Weekly Severe Weather Discussion

Severe Weather Discussion for March 30 – April 5, 2009.
Valid: 03/29/2009.

Highlights:

– Thunderstorms are likely across the eastern half of Oklahoma Monday
evening. Severe thunderstorms are not expected, but isolated small
hail is possible. Showers and a few isolated thunderstorms are
possible Wednesday evening.

– Severe thunderstorms are possible Saturday afternoon and evening
across much of Oklahoma.

– Temperatures will be in the low 70s on Monday, with a cold front
Monday night. Tuesday will be cooler with temperatures near 60F, with
a warmup on Wednesday to near 70F. Low 60s on Thursday following a
another cold front, with a warming trend on Friday into the upper 60s,
Saturday mid 70's. Another cold front is expected late Saturday with
Sunday temperatures in the upper 50s.

Probabilities:

– Severe Thunderstorms in Oklahoma: 25%
– Storm Chase: 10%
– Winter Precip: 10%

Discussion:

Active weather pattern will continue this week, but a high-end event
is not expected. Prior system, which brought 25 inches of snow to
northwest Oklahoma, is moving into the Great Lakes this afternoon.
Longwave trof will remain over the central U.S. and three systems are
expected to move across the region this week.

12z models are in general agreement through Friday with Saturday and
Sunday a little iffy given the GFS bouncing around. Closed low will
progress through the central U.S. on Monday with a dryline moving
eastward across Oklahoma. Moisture will attempt to return north in
advance of this system. However, prior cold front has confined the
moisture to the Texas Gulf coast and decent return will be difficult.
Despite this, 12z NAM shows 55F dewpoints in the eastern half of
Oklahoma by Monday evening. Previously said closed low will become
vertically stacked by late Monday, resulting in decreased directional
shear. Despite this, warm surface temperatures and CAPE values around
500J/Kg should be sufficient for showers and thunderstorms across
eastern Oklahoma. This is in best agreement with SWODY2. Severe
thunderstorm chances remain minimal with this system.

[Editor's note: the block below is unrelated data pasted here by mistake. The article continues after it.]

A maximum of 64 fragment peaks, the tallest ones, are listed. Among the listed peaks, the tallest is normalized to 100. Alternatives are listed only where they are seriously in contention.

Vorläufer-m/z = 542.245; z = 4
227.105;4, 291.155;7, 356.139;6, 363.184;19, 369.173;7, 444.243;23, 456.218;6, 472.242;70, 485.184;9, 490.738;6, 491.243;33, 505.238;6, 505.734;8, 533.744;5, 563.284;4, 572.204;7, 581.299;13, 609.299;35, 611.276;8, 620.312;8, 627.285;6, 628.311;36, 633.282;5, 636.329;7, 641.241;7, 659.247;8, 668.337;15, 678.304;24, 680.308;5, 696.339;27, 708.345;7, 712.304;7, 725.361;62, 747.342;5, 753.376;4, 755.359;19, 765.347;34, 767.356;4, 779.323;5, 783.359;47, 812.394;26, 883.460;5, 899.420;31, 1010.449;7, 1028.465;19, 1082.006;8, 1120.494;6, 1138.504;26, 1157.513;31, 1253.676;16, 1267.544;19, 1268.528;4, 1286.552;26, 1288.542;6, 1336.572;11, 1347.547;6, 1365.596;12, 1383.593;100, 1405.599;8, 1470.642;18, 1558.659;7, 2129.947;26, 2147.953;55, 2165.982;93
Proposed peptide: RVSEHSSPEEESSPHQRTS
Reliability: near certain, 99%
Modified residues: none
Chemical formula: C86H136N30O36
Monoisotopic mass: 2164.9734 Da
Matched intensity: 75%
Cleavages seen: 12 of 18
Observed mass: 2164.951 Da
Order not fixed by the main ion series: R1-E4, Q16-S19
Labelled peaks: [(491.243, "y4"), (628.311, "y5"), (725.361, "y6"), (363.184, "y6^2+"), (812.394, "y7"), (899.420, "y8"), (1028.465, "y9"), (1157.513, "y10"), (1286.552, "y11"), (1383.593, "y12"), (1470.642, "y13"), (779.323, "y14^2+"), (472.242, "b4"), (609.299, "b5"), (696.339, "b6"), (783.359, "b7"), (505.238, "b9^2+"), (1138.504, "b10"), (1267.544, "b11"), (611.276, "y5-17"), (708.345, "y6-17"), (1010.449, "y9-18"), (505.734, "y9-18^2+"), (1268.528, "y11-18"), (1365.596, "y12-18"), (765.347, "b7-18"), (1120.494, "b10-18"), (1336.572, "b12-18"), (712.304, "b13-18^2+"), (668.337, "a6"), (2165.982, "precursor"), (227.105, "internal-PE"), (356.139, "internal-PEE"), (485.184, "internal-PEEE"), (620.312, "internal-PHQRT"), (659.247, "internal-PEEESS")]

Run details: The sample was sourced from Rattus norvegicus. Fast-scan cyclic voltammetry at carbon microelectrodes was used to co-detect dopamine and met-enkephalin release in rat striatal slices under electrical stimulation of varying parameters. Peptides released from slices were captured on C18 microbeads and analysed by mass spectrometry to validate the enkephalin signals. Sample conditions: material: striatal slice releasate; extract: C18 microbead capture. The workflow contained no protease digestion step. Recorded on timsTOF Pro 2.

Low lifts northward into central Canada as a trof move through Texas
on Tuesday. This feature will have little to no impact on Oklahoma as
moisture will have been pushed to the Gulf coast. Another shortwave
trof dives southward long the upstream side of the central U.S.
longwave trof late Wednesday and starts to move eastward into
Oklahoma. Moisture will once again attempt to move northward, but do
not expect much more than 40s for dewpoints. GFS is slightly faster
than the NAM with this system and is likely to be too fast. I'll side
with the NAM, although any impacts are slightly beyond the 84 hour
panel. Given lack of moisture, I'd expect impacts to be limited to
isolated showers in the eastern 1/3rd of Oklahoma. 18z NAM indicates
wrap around moisture in the panhandle and with the upper system nearby
I'm adding in snow chances. Although, just a trace this time. I
really don't think the warm front will make it out of Texas, so any
activity will be elevated across eastern sections.

Switching to the ECMWF, things are quiet Thursday and Friday as the
Wednesday system moves into the eastern U.S. and the longwave trof
reloads on the upstream side. GFS 12z run flipped to a solution,
which isn't that believable and given recent tendency to move systems
too fast isn't my pick. Even though it does have some support from
the ensemble members. Using the 00z run mass fields and the ECMWF
mid-level pattern would yield a severe weather chance for Saturday.
At this point, it is way too tough to determine given model
consistency issues and no dewpoint data from the ECMWF. I went with
climatology on the severe and chase probability. The rapid longwave
pattern is difficult to get moisture into Oklahoma this time of year
and hence better severe chances.

Temperature wise I've gone with the 18z NAM through Thursday and then
modified the 12z GFS beyond that time.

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About Putnam Reiter

Putnam has been storm chasing since 1990 and is a co-founder of Hook-Echo.com. For his day job, Putnam works in emergency management for information technology.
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